What Exactly Is Melatonin and Can It Make You Sleep Better?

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Photo: Chad Johnston/Masterfile/Corbis

A bad night’s sleep can ruin your entire day. Consistently getting poor sleep, though, is enough to make a person crack — or at least turn to Dr. Google in desperation. Melatonin is often touted online as an alternative to prescription sleep aids; after all, it’s a hormone your body produces naturally to help regulate your sleep-wake cycle. So we looked into it: Will melatonin really help you sleep?

The short answer is that it depends on the cause of your sleep woes. Think of melatonin like a parent telling their kid it’s bedtime: As light decreases your brain produces more of the hormone, working like an internal clock that tells you to hit the hay. But melatonin doesn’t necessarily help you stay asleep, says Andrew W. Varga, M.D., Ph.D., a sleep medicine specialist at NYU Langone Sleep Disorders Center and clinical instructor at the NYU School of Medicine. And if you take a supplement ten or 15 minutes before bed, it may decrease the time it takes to fall asleep, but the effects are mild. Dr. Varga says it’s best for people who are jet-lagged, suffering from shift-work disorder, or have circadian-phase delay, which means their natural tendency is to go to sleep later and wake up later.

“I rarely recommend melatonin as a sleep aid, per se,” he says. “But melatonin is very much recommended for shifting your circadian phase.” When someone with a circadian-phase issue tries to go to sleep at a “normal” time, they might find themselves lying awake for hours. In that case, he might suggest taking a low dose of melatonin three to four hours before their intended bedtime to help shift the cycle backward. And while some people report feeling groggy the next day, in general melatonin is not typically known to have that effect.

For people who chronically toss and turn, Dr. Varga says you’d probably get better results with prescription sleep medicines like Ambien, Lunesta, and Sonata, but if you change your habits, you might not even need those.

“Even when it’s this classic, psychophysiological sleep-onset insomnia, there’s a role for medicines but there’s as much or more of a role for behavioral therapy,” he says. “There’s a lot of things that people do that are counterproductive to them getting to sleep, sometimes things that they’re not even aware of.”

So how bad are you making things for yourself? Take our sleep quiz below.

How much do you suck at sleeping?

Which of these things do you do just before bed? (Check all that apply.)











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How much do you suck at sleeping?

Are you usually tired when you crawl into bed?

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How much do you suck at sleeping?

Do you usually go to bed at the same time every day?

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How much do you suck at sleeping?

Do you usually wake up at the same time every day?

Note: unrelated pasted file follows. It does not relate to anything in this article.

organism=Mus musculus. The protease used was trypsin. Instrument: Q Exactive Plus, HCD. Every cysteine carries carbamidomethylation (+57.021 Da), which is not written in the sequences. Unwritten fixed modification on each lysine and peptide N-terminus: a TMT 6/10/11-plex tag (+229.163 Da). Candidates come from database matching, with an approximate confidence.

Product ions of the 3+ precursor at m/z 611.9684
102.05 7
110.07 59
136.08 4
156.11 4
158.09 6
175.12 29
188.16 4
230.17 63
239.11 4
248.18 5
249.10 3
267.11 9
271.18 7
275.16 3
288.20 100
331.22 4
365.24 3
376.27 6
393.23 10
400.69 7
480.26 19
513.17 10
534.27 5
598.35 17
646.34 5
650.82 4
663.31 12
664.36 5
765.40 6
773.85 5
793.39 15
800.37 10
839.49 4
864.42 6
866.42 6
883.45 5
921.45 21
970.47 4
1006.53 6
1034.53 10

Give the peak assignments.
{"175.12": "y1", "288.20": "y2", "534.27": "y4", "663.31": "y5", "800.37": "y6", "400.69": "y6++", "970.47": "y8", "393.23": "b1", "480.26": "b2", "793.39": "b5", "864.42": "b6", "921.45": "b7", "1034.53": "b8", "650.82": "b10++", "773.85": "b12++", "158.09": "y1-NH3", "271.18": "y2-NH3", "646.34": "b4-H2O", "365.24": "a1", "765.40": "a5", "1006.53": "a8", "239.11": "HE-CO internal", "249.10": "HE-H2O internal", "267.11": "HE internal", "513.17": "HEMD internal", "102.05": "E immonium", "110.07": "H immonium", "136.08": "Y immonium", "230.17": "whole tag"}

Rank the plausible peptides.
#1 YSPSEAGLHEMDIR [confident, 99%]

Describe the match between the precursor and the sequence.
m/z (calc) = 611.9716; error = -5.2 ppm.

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How much do you suck at sleeping?

How many times do you glance at the clock before passing out?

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How much do you suck at sleeping?

If you can’t fall asleep, do you just lie there, equal parts pissed and defeated?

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How much do you suck at sleeping?

If you couldn’t sleep the night before, do you usually take a nap?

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How much do you suck at sleeping?

Do you typically rely on booze to help you fall asleep?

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You’re a sleeping pro! May you always have sweet dreams while you get your full night’s rest.

Not bad, but there’s room to improve your sleeping habits. Here are some tips to help you get a better night’s rest:

You don’t have the best sleep habits. Honestly, you kind of suck at sleeping. Here are some tips for getting a better night’s rest:

  • Eating, working out, and using devices with backlit screens can keep you from feeling sleepy. Just try doing nothing (we know, it's almost impossible, but TRY), or pull out an old-fashioned analog activity, especially in the 30 to 60 minutes before bed.
  • Take note of when you’re actually going to bed and waking up. Don’t push yourself way past the point of tired or it can backfire and you’ll feel more wired. You could be priming yourself for failure.
  • Too much variance in your bedtime makes it harder for you to fall asleep. Try not to deviate more than 30 minutes earlier or later, including on the weekends. (This will take serious discipline and possibly less rosé.)
  • If you sleep poorly, it’s a given that you’ll be tempted to hit snooze in the morning. But waking up at the same time every day is key to keeping the same bedtime, which feeds the entire process.
  • Turn your clock around or cover it so you don’t obsess over it. And definitely don’t look at the clock if you can’t fall asleep or wake up in the middle of the night.
  • If you don’t nod off in what feels like ten or 15 minutes, get out of bed and leave the room (that is, of course, if you have more than one room). Grab a book and head to the couch or a comfy chair. When you’re tired, go back to bed. Repeat until you arrive in dreamland.
  • If you nap, you might not feel tired at bedtime. Enter vicious cycle.
  • Alcohol does work as a sleep aid, but sadly it won’t give you the quality of sleep you really need to take on the world.

If you scored on the lower end, a sleep makeover is probably in order. If addressing these issues doesn’t give you relief (or if you have awesome sleep habits but still toss and turn), then it’s time to call a doctor.